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Nutrition Tips

The Score on Breakfast

Since time never stops passing both on and off the field, could feeding your kids a fast-food breakfast be a good idea? Well, the negatives far outweigh any time-saving benefits that may or may not happen. According to a study by the Center for Weight and Health at the University of California, Berkeley*, food consumption away from home has increased dramatically, with the greatest increase taking place at fast-food restaurants.

So, What's Wrong with That?

Yes, your kids are eating, but they're not getting the valuable nutrients needed for growth. Instead they're loading up on sugars and saturated fats, and setting themselves up for a lifetime of poor eating habits. The study also shows that the marketing of fast food is aggressively targeted toward children. So it's no surprise your kids crave them as a reward after their Sunday match. And, unfortunately, that makes it harder for you and the coaches to teach your kids the benefits of a healthy diet.


However, choosing healthy foods when eating out or planning well-balanced meals before and after soccer doesn't have to be a losing game. And with a little knowledge, you can prevent yourself and your kids from being "called offsides" on the field of good nutrition.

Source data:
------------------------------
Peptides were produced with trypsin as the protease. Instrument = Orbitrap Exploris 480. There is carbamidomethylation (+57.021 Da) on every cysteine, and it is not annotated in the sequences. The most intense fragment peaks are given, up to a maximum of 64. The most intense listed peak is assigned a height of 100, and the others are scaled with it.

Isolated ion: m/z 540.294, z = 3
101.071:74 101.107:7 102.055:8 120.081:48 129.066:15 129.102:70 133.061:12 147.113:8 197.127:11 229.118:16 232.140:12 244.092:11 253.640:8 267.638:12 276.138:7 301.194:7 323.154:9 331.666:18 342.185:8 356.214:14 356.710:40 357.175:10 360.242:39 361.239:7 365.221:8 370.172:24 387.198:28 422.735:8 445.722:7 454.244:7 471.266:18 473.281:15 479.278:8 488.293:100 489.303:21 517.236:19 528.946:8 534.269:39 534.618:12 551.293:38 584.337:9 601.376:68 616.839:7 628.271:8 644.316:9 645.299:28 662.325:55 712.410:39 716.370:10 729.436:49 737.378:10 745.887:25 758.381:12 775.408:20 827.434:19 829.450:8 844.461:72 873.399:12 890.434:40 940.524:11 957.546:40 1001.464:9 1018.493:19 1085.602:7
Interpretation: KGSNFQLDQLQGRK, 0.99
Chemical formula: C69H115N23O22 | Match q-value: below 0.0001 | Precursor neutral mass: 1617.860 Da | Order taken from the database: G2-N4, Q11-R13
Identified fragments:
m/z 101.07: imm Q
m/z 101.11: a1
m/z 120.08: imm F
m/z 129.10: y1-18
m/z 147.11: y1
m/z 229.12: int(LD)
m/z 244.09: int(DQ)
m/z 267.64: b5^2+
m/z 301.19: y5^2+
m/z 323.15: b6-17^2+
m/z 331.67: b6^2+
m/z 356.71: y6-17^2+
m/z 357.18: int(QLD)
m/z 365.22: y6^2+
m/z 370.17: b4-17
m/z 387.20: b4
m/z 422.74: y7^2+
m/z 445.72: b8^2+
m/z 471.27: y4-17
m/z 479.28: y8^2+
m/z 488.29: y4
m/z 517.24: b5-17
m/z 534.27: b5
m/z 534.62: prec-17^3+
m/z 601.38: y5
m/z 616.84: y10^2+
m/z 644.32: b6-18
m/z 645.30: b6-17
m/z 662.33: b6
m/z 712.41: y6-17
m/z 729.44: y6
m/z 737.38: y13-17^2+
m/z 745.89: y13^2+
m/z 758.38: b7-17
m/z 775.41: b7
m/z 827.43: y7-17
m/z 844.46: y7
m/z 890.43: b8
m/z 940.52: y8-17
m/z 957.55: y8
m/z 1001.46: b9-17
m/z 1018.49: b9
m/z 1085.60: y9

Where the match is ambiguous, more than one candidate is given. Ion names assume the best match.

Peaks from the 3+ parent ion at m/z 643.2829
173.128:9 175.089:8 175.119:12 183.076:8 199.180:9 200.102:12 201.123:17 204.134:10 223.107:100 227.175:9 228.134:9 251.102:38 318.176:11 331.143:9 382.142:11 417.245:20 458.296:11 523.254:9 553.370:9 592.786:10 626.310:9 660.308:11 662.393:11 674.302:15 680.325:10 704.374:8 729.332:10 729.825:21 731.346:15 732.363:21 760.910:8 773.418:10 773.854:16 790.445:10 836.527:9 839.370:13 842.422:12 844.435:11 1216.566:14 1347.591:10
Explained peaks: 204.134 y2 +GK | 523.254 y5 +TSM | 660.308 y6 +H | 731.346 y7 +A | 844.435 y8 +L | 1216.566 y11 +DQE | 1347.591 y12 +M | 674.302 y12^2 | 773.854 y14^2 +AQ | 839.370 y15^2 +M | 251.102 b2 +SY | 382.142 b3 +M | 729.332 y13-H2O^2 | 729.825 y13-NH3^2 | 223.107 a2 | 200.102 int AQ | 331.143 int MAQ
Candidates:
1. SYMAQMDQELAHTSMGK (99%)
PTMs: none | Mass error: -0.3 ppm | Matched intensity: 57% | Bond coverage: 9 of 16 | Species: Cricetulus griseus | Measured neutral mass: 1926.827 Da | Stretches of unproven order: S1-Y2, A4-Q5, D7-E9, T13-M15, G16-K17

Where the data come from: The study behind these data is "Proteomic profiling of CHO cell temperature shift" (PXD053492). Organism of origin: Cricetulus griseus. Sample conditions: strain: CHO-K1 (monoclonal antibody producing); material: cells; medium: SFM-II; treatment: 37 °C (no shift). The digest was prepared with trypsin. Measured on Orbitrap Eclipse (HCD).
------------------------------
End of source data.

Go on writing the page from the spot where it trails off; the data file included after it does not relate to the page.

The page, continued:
The Rules for Great-Tasting, Healthy Breakfasts


CARBOHYDRATES: The Defenders - They provide energy that fuels muscles and prevents fatigue. For instance, eating pasta the day before a game is a common practice among top athletes. For breakfast, low-sugar cereals and breads and are good carbohydrate choices; and yogurt, while a dairy product, also contains carbs.

VEGETABLES AND FRUITS: The Midfielders - As good sources of vitamins, minerals and fiber, they're a critical part of the nutrition team, so your kids can perform at their peak!

PROTEINS: The Strikers - These include milk, cheese, eggs, meat, poultry, fish and beans, which help build muscles and keep our bodies satisfied for longer periods than with just carbohydrates.

FATS AND OILS: The Team Supporters -While they are essential for body function, fats and oils need to be used wisely and sparingly. They supply calories, but too much can lead to obesity, which is a growing problem among children in America and other parts of the world.

Like learning the fundamentals of ball control, healthy eating habits take practice - what your kids eat today will influence the choices they make as adults. That's why it's so important to teach them the rules of the nutrition game when they're young. If they learn now, they'll have what they need to play well in every match and in every situation life throws at them. Visit the United States Department of Agriculture's* MyPyramid Web site at for more information about nutrition and healthy eating.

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